Am I the only one who feels this way? The thing is, I wish I didn't feel this way. I wish I could get motivated, commit, and wake up 15 minutes early every morning to spend some sweet time with Jesus. I want to be touched and amazed, to have one of those great quiet-time experiences that other people talk about. Maybe that would make me a Good Christian.

Wait a second...a "Good Christian"? That is not a thing. And thank God it's not! The entire basis of our Faith would crumble if it was. Romans 3:23 tell us, "All have sinned and fall short of the Glory of God." All fall short. No one is a "Good Christian."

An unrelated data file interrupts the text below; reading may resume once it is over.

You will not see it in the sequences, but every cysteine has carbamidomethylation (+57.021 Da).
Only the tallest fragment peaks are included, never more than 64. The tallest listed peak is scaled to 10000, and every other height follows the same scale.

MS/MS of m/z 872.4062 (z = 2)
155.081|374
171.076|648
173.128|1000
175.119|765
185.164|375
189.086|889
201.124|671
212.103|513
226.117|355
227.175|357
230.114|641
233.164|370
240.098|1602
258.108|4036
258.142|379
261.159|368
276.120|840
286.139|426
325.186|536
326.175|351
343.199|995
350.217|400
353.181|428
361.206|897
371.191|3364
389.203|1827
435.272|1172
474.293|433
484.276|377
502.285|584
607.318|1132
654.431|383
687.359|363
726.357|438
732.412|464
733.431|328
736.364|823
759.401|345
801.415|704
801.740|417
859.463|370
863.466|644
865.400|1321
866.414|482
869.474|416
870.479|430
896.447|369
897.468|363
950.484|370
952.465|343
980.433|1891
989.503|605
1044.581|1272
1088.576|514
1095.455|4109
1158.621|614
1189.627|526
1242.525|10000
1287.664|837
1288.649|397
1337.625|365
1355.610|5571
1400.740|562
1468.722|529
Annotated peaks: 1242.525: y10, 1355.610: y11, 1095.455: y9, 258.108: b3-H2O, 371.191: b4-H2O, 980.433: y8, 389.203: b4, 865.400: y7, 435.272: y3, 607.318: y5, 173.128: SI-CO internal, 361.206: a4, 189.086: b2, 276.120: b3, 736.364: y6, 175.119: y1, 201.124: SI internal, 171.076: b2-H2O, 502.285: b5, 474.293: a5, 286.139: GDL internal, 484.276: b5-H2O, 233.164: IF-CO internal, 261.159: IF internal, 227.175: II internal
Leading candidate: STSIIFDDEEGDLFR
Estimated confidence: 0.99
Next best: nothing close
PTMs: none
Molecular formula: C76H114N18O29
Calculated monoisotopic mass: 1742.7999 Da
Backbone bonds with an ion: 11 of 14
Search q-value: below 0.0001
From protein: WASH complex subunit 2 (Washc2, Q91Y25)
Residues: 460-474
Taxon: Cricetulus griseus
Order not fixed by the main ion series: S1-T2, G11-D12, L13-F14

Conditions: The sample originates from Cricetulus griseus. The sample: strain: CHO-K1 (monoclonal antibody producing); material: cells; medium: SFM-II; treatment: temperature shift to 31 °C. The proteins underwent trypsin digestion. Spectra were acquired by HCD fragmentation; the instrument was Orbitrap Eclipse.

The other thing is, my expectations are rarely met. In the periods of life where I have woken early for sweet time with Jesus, the time isn't sweet. It's forced.There's too much pressure. Too much expectation for this to blow me away and disappointment when it doesn't. Do you know when I do have sweet time with Jesus? When I'm in my car on my way to class, and I see the sun peering through the rainclouds that continue to pour down over my windshield; I turn off my music, and say a prayer of thanks. When I read a sad story that moves me to tears, and I turn to my Lord who has protected me from the things I'm reading about. When I'm in the shower, and I seize the precious moments of solitude to tell Jesus, as a friend, about my troubles a trials as well as the things I'm thankful for and the reasons I'm head-over-heels in love with Him.